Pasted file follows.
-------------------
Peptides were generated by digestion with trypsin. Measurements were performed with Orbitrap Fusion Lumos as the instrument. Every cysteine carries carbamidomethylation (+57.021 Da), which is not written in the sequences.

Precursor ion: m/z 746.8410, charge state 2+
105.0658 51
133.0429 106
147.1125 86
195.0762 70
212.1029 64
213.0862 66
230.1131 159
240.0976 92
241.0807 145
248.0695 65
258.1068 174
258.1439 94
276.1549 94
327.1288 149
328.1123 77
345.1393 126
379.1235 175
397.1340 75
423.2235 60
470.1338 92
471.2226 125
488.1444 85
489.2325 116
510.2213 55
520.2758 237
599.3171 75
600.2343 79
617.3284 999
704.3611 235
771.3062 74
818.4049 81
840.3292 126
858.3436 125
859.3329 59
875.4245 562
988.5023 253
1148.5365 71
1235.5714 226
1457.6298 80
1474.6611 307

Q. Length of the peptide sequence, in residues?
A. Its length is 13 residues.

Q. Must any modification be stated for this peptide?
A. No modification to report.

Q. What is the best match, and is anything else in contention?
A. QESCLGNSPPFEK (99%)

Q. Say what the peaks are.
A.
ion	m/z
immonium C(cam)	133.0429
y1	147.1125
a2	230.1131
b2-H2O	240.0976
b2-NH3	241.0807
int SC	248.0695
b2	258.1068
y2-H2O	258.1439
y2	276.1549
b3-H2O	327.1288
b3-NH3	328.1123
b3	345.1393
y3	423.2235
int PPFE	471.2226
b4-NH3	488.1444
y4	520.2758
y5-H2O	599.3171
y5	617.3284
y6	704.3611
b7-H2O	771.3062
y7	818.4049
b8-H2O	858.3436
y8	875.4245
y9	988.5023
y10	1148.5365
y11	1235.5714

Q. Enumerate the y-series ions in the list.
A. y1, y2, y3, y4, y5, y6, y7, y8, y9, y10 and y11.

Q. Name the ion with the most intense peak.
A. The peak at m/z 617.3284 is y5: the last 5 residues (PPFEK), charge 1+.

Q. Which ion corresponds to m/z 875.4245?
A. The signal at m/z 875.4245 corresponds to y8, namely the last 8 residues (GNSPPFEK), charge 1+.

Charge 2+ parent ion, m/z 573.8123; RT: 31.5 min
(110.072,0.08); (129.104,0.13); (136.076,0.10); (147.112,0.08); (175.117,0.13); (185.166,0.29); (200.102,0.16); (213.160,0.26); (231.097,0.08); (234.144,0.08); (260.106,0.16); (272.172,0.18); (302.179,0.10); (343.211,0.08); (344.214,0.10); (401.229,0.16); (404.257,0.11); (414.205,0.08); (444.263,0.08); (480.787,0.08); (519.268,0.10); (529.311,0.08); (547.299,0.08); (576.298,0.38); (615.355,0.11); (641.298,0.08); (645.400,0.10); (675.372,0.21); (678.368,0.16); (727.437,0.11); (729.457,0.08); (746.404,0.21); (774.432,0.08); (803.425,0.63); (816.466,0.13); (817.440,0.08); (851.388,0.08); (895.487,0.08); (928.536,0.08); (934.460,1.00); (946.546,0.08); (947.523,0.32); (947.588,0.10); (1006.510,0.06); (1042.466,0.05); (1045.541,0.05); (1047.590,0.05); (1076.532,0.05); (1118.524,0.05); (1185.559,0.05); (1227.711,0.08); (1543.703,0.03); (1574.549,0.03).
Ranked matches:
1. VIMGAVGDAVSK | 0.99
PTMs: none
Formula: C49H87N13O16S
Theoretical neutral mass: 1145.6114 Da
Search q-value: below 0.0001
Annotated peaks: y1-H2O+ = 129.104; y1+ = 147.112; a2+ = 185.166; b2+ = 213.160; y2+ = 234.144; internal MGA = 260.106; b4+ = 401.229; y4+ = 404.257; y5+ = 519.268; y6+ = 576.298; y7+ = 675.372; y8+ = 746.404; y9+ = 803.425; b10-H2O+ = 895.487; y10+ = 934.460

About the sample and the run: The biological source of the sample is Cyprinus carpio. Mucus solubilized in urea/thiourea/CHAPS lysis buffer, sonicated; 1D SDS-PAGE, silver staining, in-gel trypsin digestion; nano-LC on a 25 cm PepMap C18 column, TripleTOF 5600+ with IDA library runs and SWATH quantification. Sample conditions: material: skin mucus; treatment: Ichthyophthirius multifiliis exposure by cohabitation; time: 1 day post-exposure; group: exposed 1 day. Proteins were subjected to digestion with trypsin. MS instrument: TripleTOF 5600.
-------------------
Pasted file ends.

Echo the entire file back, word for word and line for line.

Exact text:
Peptides were generated by digestion with trypsin. Measurements were performed with Orbitrap Fusion Lumos as the instrument. Every cysteine carries carbamidomethylation (+57.021 Da), which is not written in the sequences.

Precursor ion: m/z 746.8410, charge state 2+
105.0658 51
133.0429 106
147.1125 86
195.0762 70
212.1029 64
213.0862 66
230.1131 159
240.0976 92
241.0807 145
248.0695 65
258.1068 174
258.1439 94
276.1549 94
327.1288 149
328.1123 77
345.1393 126
379.1235 175
397.1340 75
423.2235 60
470.1338 92
471.2226 125
488.1444 85
489.2325 116
510.2213 55
520.2758 237
599.3171 75
600.2343 79
617.3284 999
704.3611 235
771.3062 74
818.4049 81
840.3292 126
858.3436 125
859.3329 59
875.4245 562
988.5023 253
1148.5365 71
1235.5714 226
1457.6298 80
1474.6611 307

Q. Length of the peptide sequence, in residues?
A. Its length is 13 residues.

Q. Must any modification be stated for this peptide?
A. No modification to report.

Q. What is the best match, and is anything else in contention?
A. QESCLGNSPPFEK (99%)

Q. Say what the peaks are.
A.
ion	m/z
immonium C(cam)	133.0429
y1	147.1125
a2	230.1131
b2-H2O	240.0976
b2-NH3	241.0807
int SC	248.0695
b2	258.1068
y2-H2O	258.1439
y2	276.1549
b3-H2O	327.1288
b3-NH3	328.1123
b3	345.1393
y3	423.2235
int PPFE	471.2226
b4-NH3	488.1444
y4	520.2758
y5-H2O	599.3171
y5	617.3284
y6	704.3611
b7-H2O	771.3062
y7	818.4049
b8-H2O	858.3436
y8	875.4245
y9	988.5023
y10	1148.5365
y11	1235.5714

Q. Enumerate the y-series ions in the list.
A. y1, y2, y3, y4, y5, y6, y7, y8, y9, y10 and y11.

Q. Name the ion with the most intense peak.
A. The peak at m/z 617.3284 is y5: the last 5 residues (PPFEK), charge 1+.

Q. Which ion corresponds to m/z 875.4245?
A. The signal at m/z 875.4245 corresponds to y8, namely the last 8 residues (GNSPPFEK), charge 1+.

Charge 2+ parent ion, m/z 573.8123; RT: 31.5 min
(110.072,0.08); (129.104,0.13); (136.076,0.10); (147.112,0.08); (175.117,0.13); (185.166,0.29); (200.102,0.16); (213.160,0.26); (231.097,0.08); (234.144,0.08); (260.106,0.16); (272.172,0.18); (302.179,0.10); (343.211,0.08); (344.214,0.10); (401.229,0.16); (404.257,0.11); (414.205,0.08); (444.263,0.08); (480.787,0.08); (519.268,0.10); (529.311,0.08); (547.299,0.08); (576.298,0.38); (615.355,0.11); (641.298,0.08); (645.400,0.10); (675.372,0.21); (678.368,0.16); (727.437,0.11); (729.457,0.08); (746.404,0.21); (774.432,0.08); (803.425,0.63); (816.466,0.13); (817.440,0.08); (851.388,0.08); (895.487,0.08); (928.536,0.08); (934.460,1.00); (946.546,0.08); (947.523,0.32); (947.588,0.10); (1006.510,0.06); (1042.466,0.05); (1045.541,0.05); (1047.590,0.05); (1076.532,0.05); (1118.524,0.05); (1185.559,0.05); (1227.711,0.08); (1543.703,0.03); (1574.549,0.03).
Ranked matches:
1. VIMGAVGDAVSK | 0.99
PTMs: none
Formula: C49H87N13O16S
Theoretical neutral mass: 1145.6114 Da
Search q-value: below 0.0001
Annotated peaks: y1-H2O+ = 129.104; y1+ = 147.112; a2+ = 185.166; b2+ = 213.160; y2+ = 234.144; internal MGA = 260.106; b4+ = 401.229; y4+ = 404.257; y5+ = 519.268; y6+ = 576.298; y7+ = 675.372; y8+ = 746.404; y9+ = 803.425; b10-H2O+ = 895.487; y10+ = 934.460

About the sample and the run: The biological source of the sample is Cyprinus carpio. Mucus solubilized in urea/thiourea/CHAPS lysis buffer, sonicated; 1D SDS-PAGE, silver staining, in-gel trypsin digestion; nano-LC on a 25 cm PepMap C18 column, TripleTOF 5600+ with IDA library runs and SWATH quantification. Sample conditions: material: skin mucus; treatment: Ichthyophthirius multifiliis exposure by cohabitation; time: 1 day post-exposure; group: exposed 1 day. Proteins were subjected to digestion with trypsin. MS instrument: TripleTOF 5600.